桜咲く日本、アイルランドの守護聖人、イースター・・・3月にまつわる行事やフレーズを知ろう【Small Talk】


Thoughts on March(3月について思うこと)

Goodbye, Winter

Happy New Year! Oops, now that we are not using the ancient Roman calendar, March is no longer the first month of the year. Sorry. Happy Third Month! In that old calendar, a year was 10 months long, beginning in March and ending in December. At that time, January and February, unnamed at the time, were considered so unimportant they were just lumped together in a period called “winter.” Because military campaigns resumed after that period, “March” is named for the Roman god of war, Mars.

Perhaps March really should still be the start of the new year because it boasts the vernal equinox – the first day of spring, at least here in the Northern Hemisphere – and marks the start of so many new beginnings.




Merry March

This month is jam-packed with special days. Let’s start with the Hinamatsuri Festival, also known as Dolls’ Day or Girls' Day. This Shinto holiday, celebrated on March 3 every year here in Japan, is aimed at the healthy growth, prosperity and happiness of young girls. Not long after, on March 14, known as “White Day,” grownup females get their day, in a way, as men present them with boxes of white chocolate or marshmallow treats, among other delights, in return for any gifts received on Valentine’s Day. Did you know that White Day was originally called Marshmallow Day? Created in Japan in 1978, this commercial holiday has now spread to several other Asian countries, including South Korea and China. Around this time, many stores display tempting items wrapped in lovely white packaging.

Just a few days later, on March 17, white changes to green – at least in Tokyo. Yes, it will be St. Patrick’s Day, held in honor of the patron saint of Ireland, who died on that date in A.D. 461. The biggest Irish event in Japan is the St. Patrick Day’s parade, held annually in Tokyo’s Omotesando area. But the top spot for such a parade goes to New York City, where an estimated 2 million people attend each year! By the way, the Irish say that everyone – yes, you too – is a little Irish on “St. Paddy’s Day.”〔*1〕

Easter, one of Christianity’s major holidays, falls on March 31 this year. The date changes every year because it is always held on the first Sunday following the first full moon on or after the spring equinox. Many families, even if they are not religious, celebrate by hunting for Easter eggs, having a special feast for dinner and eating chocolate bunnies. I always feel a little guilty biting off the head of a cute little rabbit. But, mmm ...

Have you heard the old saying, “If March comes in like a lion, it will go out like a lamb”? It stems from an ancient belief that if the start of the month is bad – like a roaring lion – then the end of the month will have great weather – gentle like a lamb. And, conversely, if March comes in like a lamb, it is said to go out like a lion.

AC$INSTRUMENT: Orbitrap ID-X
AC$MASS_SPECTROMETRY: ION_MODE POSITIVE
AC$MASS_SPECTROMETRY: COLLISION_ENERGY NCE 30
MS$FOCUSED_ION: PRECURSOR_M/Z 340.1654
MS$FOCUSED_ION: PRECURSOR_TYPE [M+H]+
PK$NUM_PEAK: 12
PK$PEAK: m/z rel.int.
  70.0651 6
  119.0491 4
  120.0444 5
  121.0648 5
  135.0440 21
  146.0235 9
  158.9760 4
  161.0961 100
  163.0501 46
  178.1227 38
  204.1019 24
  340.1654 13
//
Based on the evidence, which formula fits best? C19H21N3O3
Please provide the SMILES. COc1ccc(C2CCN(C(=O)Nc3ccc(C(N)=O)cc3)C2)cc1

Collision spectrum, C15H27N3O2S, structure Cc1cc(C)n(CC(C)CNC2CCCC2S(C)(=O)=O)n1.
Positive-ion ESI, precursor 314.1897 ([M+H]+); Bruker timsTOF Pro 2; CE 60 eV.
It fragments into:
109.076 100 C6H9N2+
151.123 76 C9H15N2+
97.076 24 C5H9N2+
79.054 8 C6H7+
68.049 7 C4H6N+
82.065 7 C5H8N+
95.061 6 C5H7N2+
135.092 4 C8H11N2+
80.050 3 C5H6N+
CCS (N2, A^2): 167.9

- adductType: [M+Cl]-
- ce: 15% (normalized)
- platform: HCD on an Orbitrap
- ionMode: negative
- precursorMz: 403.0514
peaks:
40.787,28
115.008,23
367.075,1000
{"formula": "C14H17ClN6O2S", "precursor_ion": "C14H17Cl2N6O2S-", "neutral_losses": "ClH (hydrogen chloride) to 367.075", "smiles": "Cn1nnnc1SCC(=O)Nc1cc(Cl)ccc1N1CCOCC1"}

• 〔*1〕St. Paddy’s Day / 聖パトリックの日:「Paddy(パディ)」は、アイルランド人に多い名前「Patrick」の愛称として使われている。これにちなんで、「Saint Patrick's Day(聖パトリックの日)」も非公式に「St. Paddy’s Day」と呼ばれることがある。

Springing into Spring

Back in olden times, spring was known as “lent,” from the Old English word “lengten,” which meant “to make longer.” Spring days are indeed longer, and without any electricity, long sunny days were even more important back then. In the 1300s, “lent” was replaced by “springing time,” as plants started springing once again from the earth.

March is one of the most special months in Japan. Depending where you are in the country, the cherry blossoms are starting to bloom or are already in their full glory by the end of the month. Let’s all march into spring with a spring in our step!


昔は、春は「lent」として知られていました。これは、「長くなる[する]」を意味する古英語の「lengten」から来ています。春の日々は確かに長くて、電気のない当時は晴れた日が長く続くことがいっそう重要でした。1300年代には、「lent」から「springing time」に取って代わりました。植物が大地から湧き出るように再び芽生え始めるからです。



Goodbye, Winter

lump ~を(…と)ひとまとめにする、一様に扱う[考える]
military campaign軍事行動[作戦]
vernal equinox春分(点)

Merry March

tempting 心をそそる、魅力的な
patron saint守護聖人
stem from ~~から生じる、~に由来する

Springing into Spring

glory 壮観、全盛


This phrase refers to cleaning out one’s home and belongings. Japanese do their major house cleaning before the New Year, but North Americans do it in the spring. “I am not going out this weekend. I’m going to be spring-cleaning my house.”


spring fever(春先の憂うつさ)

This refers to the mood changes people experience around this time. Sometimes they feel a little more restless or lazier than usual. “I have spring fever. I need to get out of the house and go for a walk.”


as mad as a March hare(気が狂ったように、頭の変な)

This idiom describes someone who is behaving eccentrically or irrationally, likening their behavior to the frenzied antics of hares during their mating season in March. “My husband was as mad as a March hare after I dented his new car.”


Beware the Ides of March!(3月15日を警戒せよ!)

This famous phrase from Shakespeare's play “Julius Caesar” serves as a warning to be cautious of potential dangers or betrayal, especially around the middle of March. “Oh, your flight is on March 15? Oh, dear. Beware the Ides of March!”


no spring chicken(もう子どもでは[若くは]ない)

This phrase is used to describe a person who is no longer young or has a lot of experience. “Yuko looks so young, but actually she is no spring chicken!”


英語コラム執筆:Margaret Stalker

英語を学び、英語で学ぶための語学情報ウェブサイト「ENGLISH JOURNAL」が、英語学習の「その先」にあるものをお届けします。 単なる英語の運用能力にとどまらない、知識や思考力を求め、「まだ見ぬ世界」への一歩を踏み出しましょう!

素材:from canva


2024 07